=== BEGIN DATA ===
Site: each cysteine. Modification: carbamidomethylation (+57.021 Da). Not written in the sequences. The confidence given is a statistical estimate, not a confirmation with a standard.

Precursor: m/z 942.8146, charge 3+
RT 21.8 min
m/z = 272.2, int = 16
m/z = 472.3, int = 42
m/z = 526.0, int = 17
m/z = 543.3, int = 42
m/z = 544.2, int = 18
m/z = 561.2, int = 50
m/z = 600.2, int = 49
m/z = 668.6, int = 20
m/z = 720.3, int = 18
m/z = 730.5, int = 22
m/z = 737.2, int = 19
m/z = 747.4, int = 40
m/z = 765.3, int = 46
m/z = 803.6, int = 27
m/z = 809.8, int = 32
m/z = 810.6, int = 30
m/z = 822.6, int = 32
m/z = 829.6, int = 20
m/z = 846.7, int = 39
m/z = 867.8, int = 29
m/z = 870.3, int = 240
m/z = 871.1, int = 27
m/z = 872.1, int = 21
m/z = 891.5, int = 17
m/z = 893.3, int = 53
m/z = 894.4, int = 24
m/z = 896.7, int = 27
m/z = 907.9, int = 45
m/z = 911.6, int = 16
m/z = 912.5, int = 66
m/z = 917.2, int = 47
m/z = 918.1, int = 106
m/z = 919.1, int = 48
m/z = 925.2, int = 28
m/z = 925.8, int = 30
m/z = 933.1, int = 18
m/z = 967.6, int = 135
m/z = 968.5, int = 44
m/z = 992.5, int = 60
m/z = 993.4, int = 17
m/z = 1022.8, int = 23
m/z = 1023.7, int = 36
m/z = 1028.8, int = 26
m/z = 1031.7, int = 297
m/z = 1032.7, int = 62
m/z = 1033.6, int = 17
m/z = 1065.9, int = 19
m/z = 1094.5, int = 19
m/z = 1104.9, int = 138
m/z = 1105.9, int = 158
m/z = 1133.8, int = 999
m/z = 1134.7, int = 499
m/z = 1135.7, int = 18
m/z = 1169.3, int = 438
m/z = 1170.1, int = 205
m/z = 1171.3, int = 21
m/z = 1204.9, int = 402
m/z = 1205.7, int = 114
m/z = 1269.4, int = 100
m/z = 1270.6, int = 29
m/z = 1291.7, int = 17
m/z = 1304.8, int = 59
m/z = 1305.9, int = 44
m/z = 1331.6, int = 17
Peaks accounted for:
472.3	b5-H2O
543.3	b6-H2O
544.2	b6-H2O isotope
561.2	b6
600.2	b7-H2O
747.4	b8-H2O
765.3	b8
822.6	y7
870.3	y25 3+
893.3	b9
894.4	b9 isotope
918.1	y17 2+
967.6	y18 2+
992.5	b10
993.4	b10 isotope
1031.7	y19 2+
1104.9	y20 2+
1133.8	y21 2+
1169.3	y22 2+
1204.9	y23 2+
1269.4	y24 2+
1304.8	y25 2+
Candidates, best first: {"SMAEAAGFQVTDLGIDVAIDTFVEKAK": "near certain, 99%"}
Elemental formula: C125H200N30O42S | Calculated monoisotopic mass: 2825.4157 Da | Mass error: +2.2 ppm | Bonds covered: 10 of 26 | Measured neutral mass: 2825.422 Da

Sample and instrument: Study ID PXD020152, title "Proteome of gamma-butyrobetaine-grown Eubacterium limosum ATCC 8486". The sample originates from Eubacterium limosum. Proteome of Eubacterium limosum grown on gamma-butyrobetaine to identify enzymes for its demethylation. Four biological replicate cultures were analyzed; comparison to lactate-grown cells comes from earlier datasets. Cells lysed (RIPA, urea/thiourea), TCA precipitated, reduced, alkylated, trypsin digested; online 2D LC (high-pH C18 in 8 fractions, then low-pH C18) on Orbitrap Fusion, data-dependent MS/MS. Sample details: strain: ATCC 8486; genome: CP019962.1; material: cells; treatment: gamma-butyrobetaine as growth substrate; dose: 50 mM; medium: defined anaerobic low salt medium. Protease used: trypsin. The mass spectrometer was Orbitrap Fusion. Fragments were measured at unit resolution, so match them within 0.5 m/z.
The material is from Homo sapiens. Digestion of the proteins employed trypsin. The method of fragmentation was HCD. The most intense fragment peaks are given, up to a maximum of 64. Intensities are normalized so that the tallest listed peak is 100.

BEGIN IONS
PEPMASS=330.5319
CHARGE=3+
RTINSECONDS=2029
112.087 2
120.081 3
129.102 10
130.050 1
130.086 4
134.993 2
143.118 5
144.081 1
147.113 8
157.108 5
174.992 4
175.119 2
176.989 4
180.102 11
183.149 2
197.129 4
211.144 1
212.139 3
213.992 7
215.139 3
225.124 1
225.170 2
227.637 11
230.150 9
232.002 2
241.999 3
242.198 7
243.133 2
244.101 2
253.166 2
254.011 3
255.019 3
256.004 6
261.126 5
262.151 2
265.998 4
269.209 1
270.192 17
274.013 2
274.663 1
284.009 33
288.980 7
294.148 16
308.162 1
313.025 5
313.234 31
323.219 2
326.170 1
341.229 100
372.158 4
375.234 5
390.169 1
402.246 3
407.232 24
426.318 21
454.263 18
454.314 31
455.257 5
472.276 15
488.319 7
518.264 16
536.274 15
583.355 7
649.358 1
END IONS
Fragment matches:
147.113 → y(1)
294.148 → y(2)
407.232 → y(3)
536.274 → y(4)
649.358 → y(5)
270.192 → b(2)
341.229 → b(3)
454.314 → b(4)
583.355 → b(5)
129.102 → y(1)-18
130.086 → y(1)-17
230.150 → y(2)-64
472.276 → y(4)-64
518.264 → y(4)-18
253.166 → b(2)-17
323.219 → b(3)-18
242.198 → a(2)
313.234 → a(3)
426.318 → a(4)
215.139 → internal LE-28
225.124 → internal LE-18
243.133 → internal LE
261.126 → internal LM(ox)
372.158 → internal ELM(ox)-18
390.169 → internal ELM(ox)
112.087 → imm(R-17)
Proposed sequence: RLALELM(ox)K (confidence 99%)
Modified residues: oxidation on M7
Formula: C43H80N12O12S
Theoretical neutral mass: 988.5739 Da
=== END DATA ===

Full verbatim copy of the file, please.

Site: each cysteine. Modification: carbamidomethylation (+57.021 Da). Not written in the sequences. The confidence given is a statistical estimate, not a confirmation with a standard.

Precursor: m/z 942.8146, charge 3+
RT 21.8 min
m/z = 272.2, int = 16
m/z = 472.3, int = 42
m/z = 526.0, int = 17
m/z = 543.3, int = 42
m/z = 544.2, int = 18
m/z = 561.2, int = 50
m/z = 600.2, int = 49
m/z = 668.6, int = 20
m/z = 720.3, int = 18
m/z = 730.5, int = 22
m/z = 737.2, int = 19
m/z = 747.4, int = 40
m/z = 765.3, int = 46
m/z = 803.6, int = 27
m/z = 809.8, int = 32
m/z = 810.6, int = 30
m/z = 822.6, int = 32
m/z = 829.6, int = 20
m/z = 846.7, int = 39
m/z = 867.8, int = 29
m/z = 870.3, int = 240
m/z = 871.1, int = 27
m/z = 872.1, int = 21
m/z = 891.5, int = 17
m/z = 893.3, int = 53
m/z = 894.4, int = 24
m/z = 896.7, int = 27
m/z = 907.9, int = 45
m/z = 911.6, int = 16
m/z = 912.5, int = 66
m/z = 917.2, int = 47
m/z = 918.1, int = 106
m/z = 919.1, int = 48
m/z = 925.2, int = 28
m/z = 925.8, int = 30
m/z = 933.1, int = 18
m/z = 967.6, int = 135
m/z = 968.5, int = 44
m/z = 992.5, int = 60
m/z = 993.4, int = 17
m/z = 1022.8, int = 23
m/z = 1023.7, int = 36
m/z = 1028.8, int = 26
m/z = 1031.7, int = 297
m/z = 1032.7, int = 62
m/z = 1033.6, int = 17
m/z = 1065.9, int = 19
m/z = 1094.5, int = 19
m/z = 1104.9, int = 138
m/z = 1105.9, int = 158
m/z = 1133.8, int = 999
m/z = 1134.7, int = 499
m/z = 1135.7, int = 18
m/z = 1169.3, int = 438
m/z = 1170.1, int = 205
m/z = 1171.3, int = 21
m/z = 1204.9, int = 402
m/z = 1205.7, int = 114
m/z = 1269.4, int = 100
m/z = 1270.6, int = 29
m/z = 1291.7, int = 17
m/z = 1304.8, int = 59
m/z = 1305.9, int = 44
m/z = 1331.6, int = 17
Peaks accounted for:
472.3	b5-H2O
543.3	b6-H2O
544.2	b6-H2O isotope
561.2	b6
600.2	b7-H2O
747.4	b8-H2O
765.3	b8
822.6	y7
870.3	y25 3+
893.3	b9
894.4	b9 isotope
918.1	y17 2+
967.6	y18 2+
992.5	b10
993.4	b10 isotope
1031.7	y19 2+
1104.9	y20 2+
1133.8	y21 2+
1169.3	y22 2+
1204.9	y23 2+
1269.4	y24 2+
1304.8	y25 2+
Candidates, best first: {"SMAEAAGFQVTDLGIDVAIDTFVEKAK": "near certain, 99%"}
Elemental formula: C125H200N30O42S | Calculated monoisotopic mass: 2825.4157 Da | Mass error: +2.2 ppm | Bonds covered: 10 of 26 | Measured neutral mass: 2825.422 Da

Sample and instrument: Study ID PXD020152, title "Proteome of gamma-butyrobetaine-grown Eubacterium limosum ATCC 8486". The sample originates from Eubacterium limosum. Proteome of Eubacterium limosum grown on gamma-butyrobetaine to identify enzymes for its demethylation. Four biological replicate cultures were analyzed; comparison to lactate-grown cells comes from earlier datasets. Cells lysed (RIPA, urea/thiourea), TCA precipitated, reduced, alkylated, trypsin digested; online 2D LC (high-pH C18 in 8 fractions, then low-pH C18) on Orbitrap Fusion, data-dependent MS/MS. Sample details: strain: ATCC 8486; genome: CP019962.1; material: cells; treatment: gamma-butyrobetaine as growth substrate; dose: 50 mM; medium: defined anaerobic low salt medium. Protease used: trypsin. The mass spectrometer was Orbitrap Fusion. Fragments were measured at unit resolution, so match them within 0.5 m/z.
The material is from Homo sapiens. Digestion of the proteins employed trypsin. The method of fragmentation was HCD. The most intense fragment peaks are given, up to a maximum of 64. Intensities are normalized so that the tallest listed peak is 100.

BEGIN IONS
PEPMASS=330.5319
CHARGE=3+
RTINSECONDS=2029
112.087 2
120.081 3
129.102 10
130.050 1
130.086 4
134.993 2
143.118 5
144.081 1
147.113 8
157.108 5
174.992 4
175.119 2
176.989 4
180.102 11
183.149 2
197.129 4
211.144 1
212.139 3
213.992 7
215.139 3
225.124 1
225.170 2
227.637 11
230.150 9
232.002 2
241.999 3
242.198 7
243.133 2
244.101 2
253.166 2
254.011 3
255.019 3
256.004 6
261.126 5
262.151 2
265.998 4
269.209 1
270.192 17
274.013 2
274.663 1
284.009 33
288.980 7
294.148 16
308.162 1
313.025 5
313.234 31
323.219 2
326.170 1
341.229 100
372.158 4
375.234 5
390.169 1
402.246 3
407.232 24
426.318 21
454.263 18
454.314 31
455.257 5
472.276 15
488.319 7
518.264 16
536.274 15
583.355 7
649.358 1
END IONS
Fragment matches:
147.113 → y(1)
294.148 → y(2)
407.232 → y(3)
536.274 → y(4)
649.358 → y(5)
270.192 → b(2)
341.229 → b(3)
454.314 → b(4)
583.355 → b(5)
129.102 → y(1)-18
130.086 → y(1)-17
230.150 → y(2)-64
472.276 → y(4)-64
518.264 → y(4)-18
253.166 → b(2)-17
323.219 → b(3)-18
242.198 → a(2)
313.234 → a(3)
426.318 → a(4)
215.139 → internal LE-28
225.124 → internal LE-18
243.133 → internal LE
261.126 → internal LM(ox)
372.158 → internal ELM(ox)-18
390.169 → internal ELM(ox)
112.087 → imm(R-17)
Proposed sequence: RLALELM(ox)K (confidence 99%)
Modified residues: oxidation on M7
Formula: C43H80N12O12S
Theoretical neutral mass: 988.5739 Da